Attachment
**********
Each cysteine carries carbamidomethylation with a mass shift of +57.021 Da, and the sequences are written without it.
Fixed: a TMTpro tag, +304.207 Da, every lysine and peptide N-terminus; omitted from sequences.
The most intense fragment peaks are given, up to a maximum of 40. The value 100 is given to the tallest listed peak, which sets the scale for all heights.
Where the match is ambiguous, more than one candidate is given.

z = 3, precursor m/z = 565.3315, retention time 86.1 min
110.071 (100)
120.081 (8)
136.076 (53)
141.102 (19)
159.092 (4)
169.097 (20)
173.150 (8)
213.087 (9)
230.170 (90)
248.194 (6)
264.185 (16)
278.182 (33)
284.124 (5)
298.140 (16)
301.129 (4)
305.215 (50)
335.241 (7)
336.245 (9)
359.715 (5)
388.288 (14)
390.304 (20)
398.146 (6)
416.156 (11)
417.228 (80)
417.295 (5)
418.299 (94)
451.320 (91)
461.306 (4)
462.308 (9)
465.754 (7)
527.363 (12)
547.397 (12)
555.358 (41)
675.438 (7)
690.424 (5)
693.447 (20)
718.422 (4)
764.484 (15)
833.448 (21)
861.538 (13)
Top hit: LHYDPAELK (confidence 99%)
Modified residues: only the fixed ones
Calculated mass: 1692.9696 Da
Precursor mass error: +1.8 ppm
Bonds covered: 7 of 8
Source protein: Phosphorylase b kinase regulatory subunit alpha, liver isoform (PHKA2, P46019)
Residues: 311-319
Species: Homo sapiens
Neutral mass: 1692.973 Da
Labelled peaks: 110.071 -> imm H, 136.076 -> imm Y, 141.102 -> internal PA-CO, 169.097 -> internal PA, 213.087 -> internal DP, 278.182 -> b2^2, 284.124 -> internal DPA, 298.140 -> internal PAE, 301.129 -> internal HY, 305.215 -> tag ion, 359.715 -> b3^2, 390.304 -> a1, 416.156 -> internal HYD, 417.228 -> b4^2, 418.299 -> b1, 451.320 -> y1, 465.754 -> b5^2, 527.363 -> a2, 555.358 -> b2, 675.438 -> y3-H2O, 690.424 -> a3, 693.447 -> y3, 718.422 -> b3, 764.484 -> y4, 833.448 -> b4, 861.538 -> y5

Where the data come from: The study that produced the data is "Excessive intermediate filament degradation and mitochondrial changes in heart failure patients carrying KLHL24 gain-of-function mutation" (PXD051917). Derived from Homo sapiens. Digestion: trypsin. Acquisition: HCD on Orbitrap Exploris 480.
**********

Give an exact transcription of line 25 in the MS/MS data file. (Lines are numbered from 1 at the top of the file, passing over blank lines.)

388.288 (14)